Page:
Come mid-May 2024, billions of these cicadas are expected to repeat the aforesaid cycles across 30 percent of the U.S.: Alabama, Arkansas, Georgia, Illinois, Indiana, Kentucky, Louisiana, Missouri, Mississippi, Oklahoma, Tennessee, Virginia, North Carolina, and yes, South Carolina.



Cicada on a hand.
A periodical cicada from Brood XIX lands on Austin Jenkins’ hand in 2011. (Austin Jenkins)

At 1.5 inches long, each periodical produces a species-specific song at sound pressure levels (SPL) of about 105 decibels — analogous to harmful noise levels generated by helicopters, motorcycles, chainsaws and suppressed firearms.

“You’ll hear ‘em before you see ‘em,” said naturalist Austin Jenkins, Ph.D., senior biology instructor at the University of South Carolina-Sumter (USC). “They will quite literally fall from treetops and onto your shoulders … It really is something out of a movie, and one of the better vistas in life.”

What’s more, Brood XIX is expected to overlap with the simultaneous, 17-year emergence of Brood XIII in central Illinois — a dual-emergence last recorded as Lewis and Clark prepared themselves for the U.S. Military expedition of the Louisiana Purchase and Pacific Northwest.

“I’d almost travel for it,” continued Jenkins. “One brood alone would take you off your feet. To have two would be indescribable … and remember, this is acute. Cicadas only have four to six weeks as an adult. This represents the end of their lifespan.”

After mating, female cicadas use an external, tubular organ to slit pencil-sized tree branches and deposit 10-25 eggs per slash; laying anywhere from 200 to 600 eggs per branch before dying alongside their lovers at the forest floor.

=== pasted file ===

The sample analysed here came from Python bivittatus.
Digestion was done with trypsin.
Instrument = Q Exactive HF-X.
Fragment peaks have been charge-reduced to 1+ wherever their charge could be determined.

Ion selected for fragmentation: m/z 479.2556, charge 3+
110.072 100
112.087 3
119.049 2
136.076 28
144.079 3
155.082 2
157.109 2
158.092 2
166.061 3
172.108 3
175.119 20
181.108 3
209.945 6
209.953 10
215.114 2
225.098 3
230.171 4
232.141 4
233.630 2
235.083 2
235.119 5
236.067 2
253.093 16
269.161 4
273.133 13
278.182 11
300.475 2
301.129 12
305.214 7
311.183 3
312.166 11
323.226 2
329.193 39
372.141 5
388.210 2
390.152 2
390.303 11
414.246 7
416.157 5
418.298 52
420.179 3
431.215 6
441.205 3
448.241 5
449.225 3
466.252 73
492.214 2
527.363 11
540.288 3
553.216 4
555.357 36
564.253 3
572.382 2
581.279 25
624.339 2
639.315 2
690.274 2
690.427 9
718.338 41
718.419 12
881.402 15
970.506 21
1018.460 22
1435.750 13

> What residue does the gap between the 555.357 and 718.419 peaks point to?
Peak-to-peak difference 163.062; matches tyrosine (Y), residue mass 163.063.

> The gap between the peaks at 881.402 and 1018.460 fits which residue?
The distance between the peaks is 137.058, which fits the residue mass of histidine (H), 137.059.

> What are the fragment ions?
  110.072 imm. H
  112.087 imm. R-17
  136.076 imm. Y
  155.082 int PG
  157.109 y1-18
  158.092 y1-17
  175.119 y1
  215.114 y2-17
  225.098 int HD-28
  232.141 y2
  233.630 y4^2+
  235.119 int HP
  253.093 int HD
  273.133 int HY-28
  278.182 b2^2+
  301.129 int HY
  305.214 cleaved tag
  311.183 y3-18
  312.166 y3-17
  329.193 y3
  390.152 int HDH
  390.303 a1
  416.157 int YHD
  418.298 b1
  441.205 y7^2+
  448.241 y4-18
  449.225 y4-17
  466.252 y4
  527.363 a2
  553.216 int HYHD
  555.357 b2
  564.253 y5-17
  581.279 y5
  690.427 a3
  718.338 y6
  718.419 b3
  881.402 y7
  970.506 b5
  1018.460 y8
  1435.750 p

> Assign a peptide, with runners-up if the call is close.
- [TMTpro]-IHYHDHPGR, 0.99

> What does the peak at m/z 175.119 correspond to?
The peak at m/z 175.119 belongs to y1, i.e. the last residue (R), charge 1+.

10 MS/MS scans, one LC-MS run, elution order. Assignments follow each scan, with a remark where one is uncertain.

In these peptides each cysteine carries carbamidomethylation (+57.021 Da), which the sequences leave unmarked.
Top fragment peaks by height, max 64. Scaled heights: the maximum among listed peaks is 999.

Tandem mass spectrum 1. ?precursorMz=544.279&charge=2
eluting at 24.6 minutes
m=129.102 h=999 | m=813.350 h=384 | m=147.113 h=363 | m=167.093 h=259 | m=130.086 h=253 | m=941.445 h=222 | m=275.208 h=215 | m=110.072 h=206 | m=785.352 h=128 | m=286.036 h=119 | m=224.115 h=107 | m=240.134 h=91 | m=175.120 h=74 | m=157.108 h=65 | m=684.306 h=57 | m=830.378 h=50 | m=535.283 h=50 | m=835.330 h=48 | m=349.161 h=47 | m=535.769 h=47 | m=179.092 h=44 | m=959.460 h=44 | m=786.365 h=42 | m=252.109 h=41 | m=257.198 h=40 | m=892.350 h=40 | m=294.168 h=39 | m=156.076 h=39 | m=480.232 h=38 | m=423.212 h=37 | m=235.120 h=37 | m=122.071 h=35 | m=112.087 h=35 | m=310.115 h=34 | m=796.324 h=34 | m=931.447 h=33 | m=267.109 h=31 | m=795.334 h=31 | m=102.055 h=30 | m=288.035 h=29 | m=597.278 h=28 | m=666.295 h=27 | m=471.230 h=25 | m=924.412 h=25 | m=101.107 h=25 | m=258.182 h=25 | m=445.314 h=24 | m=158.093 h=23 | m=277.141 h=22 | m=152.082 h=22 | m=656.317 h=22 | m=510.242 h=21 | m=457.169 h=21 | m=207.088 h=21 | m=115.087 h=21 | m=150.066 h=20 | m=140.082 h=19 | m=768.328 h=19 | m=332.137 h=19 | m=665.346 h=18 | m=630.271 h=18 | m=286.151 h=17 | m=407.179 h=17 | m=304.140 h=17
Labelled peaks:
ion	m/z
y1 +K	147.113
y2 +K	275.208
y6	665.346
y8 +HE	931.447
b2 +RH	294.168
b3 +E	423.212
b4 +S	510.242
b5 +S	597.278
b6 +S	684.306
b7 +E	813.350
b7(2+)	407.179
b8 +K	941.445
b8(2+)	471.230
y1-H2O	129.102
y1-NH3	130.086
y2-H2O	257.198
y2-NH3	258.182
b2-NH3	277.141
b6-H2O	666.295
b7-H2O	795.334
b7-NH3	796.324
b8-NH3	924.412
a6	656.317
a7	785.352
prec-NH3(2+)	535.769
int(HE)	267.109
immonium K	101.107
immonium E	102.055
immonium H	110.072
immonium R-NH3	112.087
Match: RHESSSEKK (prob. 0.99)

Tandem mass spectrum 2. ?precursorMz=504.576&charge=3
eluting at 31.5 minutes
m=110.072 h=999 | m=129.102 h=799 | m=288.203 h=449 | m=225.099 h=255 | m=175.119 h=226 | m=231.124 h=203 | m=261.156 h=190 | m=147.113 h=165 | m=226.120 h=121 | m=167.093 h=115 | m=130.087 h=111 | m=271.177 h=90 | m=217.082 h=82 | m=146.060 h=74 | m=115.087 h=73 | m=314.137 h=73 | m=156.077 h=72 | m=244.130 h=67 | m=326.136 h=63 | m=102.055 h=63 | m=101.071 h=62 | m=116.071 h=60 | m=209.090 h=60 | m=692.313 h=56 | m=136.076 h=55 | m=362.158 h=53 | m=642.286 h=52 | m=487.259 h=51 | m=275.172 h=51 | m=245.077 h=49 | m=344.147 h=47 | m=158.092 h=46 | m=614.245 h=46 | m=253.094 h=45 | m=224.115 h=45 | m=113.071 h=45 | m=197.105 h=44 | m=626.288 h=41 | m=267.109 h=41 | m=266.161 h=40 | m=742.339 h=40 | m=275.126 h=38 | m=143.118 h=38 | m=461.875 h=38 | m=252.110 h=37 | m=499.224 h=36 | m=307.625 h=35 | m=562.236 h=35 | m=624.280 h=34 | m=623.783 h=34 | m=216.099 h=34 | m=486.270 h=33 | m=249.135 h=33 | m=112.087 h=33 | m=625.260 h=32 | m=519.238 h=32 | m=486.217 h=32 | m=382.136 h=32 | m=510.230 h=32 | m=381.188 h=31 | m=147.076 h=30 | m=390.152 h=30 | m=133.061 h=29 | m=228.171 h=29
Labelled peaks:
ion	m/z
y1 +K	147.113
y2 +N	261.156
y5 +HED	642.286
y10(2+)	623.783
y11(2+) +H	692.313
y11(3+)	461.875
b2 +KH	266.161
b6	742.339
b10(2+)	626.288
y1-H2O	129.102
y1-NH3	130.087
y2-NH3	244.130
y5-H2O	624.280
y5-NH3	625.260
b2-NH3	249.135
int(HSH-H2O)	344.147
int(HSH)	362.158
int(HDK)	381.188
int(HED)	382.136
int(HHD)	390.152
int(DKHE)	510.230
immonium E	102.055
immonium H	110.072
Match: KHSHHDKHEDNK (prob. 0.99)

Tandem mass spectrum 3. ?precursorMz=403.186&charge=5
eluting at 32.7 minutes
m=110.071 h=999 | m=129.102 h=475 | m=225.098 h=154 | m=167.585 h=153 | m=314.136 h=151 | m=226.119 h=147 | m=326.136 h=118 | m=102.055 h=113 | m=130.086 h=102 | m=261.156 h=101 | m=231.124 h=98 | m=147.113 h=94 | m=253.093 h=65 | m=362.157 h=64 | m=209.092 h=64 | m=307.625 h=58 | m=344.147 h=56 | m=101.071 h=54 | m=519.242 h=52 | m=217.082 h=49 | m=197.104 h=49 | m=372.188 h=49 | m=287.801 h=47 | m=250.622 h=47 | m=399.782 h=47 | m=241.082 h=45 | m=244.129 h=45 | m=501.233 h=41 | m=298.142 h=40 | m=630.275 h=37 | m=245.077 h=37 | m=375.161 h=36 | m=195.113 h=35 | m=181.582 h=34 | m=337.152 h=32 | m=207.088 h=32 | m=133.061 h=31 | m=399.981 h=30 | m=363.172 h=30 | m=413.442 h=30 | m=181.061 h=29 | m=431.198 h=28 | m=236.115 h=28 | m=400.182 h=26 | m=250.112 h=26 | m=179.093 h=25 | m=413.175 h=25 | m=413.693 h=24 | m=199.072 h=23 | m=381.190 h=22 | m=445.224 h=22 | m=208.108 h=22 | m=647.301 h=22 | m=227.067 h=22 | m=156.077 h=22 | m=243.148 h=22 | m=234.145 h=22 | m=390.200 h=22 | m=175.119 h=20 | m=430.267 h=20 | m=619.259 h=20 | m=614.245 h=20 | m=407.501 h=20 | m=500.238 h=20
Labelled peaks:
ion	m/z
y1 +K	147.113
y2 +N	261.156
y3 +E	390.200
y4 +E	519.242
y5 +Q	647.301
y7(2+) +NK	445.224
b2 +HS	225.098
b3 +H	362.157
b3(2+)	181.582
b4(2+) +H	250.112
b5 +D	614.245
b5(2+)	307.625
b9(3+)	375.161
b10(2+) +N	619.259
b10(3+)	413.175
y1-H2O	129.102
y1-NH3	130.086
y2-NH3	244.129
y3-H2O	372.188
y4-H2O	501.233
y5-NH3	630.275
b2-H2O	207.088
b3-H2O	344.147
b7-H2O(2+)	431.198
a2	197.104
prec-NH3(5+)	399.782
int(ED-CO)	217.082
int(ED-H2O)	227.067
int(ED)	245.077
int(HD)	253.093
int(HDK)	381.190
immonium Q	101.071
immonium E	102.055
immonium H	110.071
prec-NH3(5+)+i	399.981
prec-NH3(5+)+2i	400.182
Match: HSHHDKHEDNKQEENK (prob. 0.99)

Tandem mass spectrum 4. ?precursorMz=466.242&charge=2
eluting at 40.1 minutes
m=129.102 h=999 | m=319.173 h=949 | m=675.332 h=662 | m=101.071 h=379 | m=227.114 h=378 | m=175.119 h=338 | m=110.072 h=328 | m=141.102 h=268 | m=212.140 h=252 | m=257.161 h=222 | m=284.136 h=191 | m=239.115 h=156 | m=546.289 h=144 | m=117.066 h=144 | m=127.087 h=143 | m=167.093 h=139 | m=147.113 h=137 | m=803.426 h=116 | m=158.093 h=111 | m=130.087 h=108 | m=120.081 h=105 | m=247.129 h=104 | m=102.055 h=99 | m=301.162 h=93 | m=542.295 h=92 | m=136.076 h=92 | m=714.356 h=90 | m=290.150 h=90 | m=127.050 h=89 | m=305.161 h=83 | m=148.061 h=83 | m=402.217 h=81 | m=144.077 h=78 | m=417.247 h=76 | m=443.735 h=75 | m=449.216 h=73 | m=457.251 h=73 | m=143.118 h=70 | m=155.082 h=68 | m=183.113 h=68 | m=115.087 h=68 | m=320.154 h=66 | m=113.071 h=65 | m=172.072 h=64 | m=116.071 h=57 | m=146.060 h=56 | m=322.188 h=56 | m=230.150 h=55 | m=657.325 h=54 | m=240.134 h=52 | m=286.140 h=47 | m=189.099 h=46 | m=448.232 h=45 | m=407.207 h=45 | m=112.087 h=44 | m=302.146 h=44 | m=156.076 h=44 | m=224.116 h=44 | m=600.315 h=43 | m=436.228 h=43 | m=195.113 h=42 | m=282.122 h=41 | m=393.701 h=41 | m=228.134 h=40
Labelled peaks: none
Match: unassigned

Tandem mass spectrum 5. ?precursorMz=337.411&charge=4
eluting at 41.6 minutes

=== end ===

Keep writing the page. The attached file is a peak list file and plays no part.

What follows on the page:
From above, cicada offsprings hatch from 0.125 inch-long eggs, free-fall to the Earth and burrow approximately two feet underground — aerating the soil and improving water filtration while sucking on plant roots … for the next 13 to 17 years

“It’s one of nature’s wonders that this even evolved,” continued Benson. “It’s a short period of inconvenience for a natural phenomena that’s been going on since recorded time. And, again, if you have cicadas, that means your environment has been pretty healthy for at least 13 years.”

While cicadas may appear demonic, they are neither poisonous nor venomous; neither biters nor stingers; neither household garden nor crop adversaries, and neither harmful to humans or their pets, according to the U.S. Environmental Protection Agency (EPA).

Moreover, Benson and Jenkins encourage South Carolinians to experience the phenomena firsthand. High-decibel cicadas are forecasted across Aiken, Anderson, Oconee, Pickens, Greenville, Laurens, Spartanburg, Union and York County — with recommended observatories including Landsford Canal State Park and Sumter National Forest.

While GardenTech has since unveiled extreme methods for combatting Brood XIX cicadas — including various insecticidal products to reduce its future population — Benson implores the following: “Try to enjoy the show. You may never see it again.”




Andrew Fancher (Travis Bell)

Andrew Fancher is a Lone Star Emmy award-winning journalist from Dallas, Texas. Cut from a bloodline of outlaws and lawmen alike, he was the first of his family to graduate college which was accomplished with honors. Got a story idea or news tip for Andy? Email him directly and connect with him socially across Twitter, Instagram and Facebook.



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1 comment

The Dude Top fan March 5, 2024 at 7:15 am

Lewis and Clark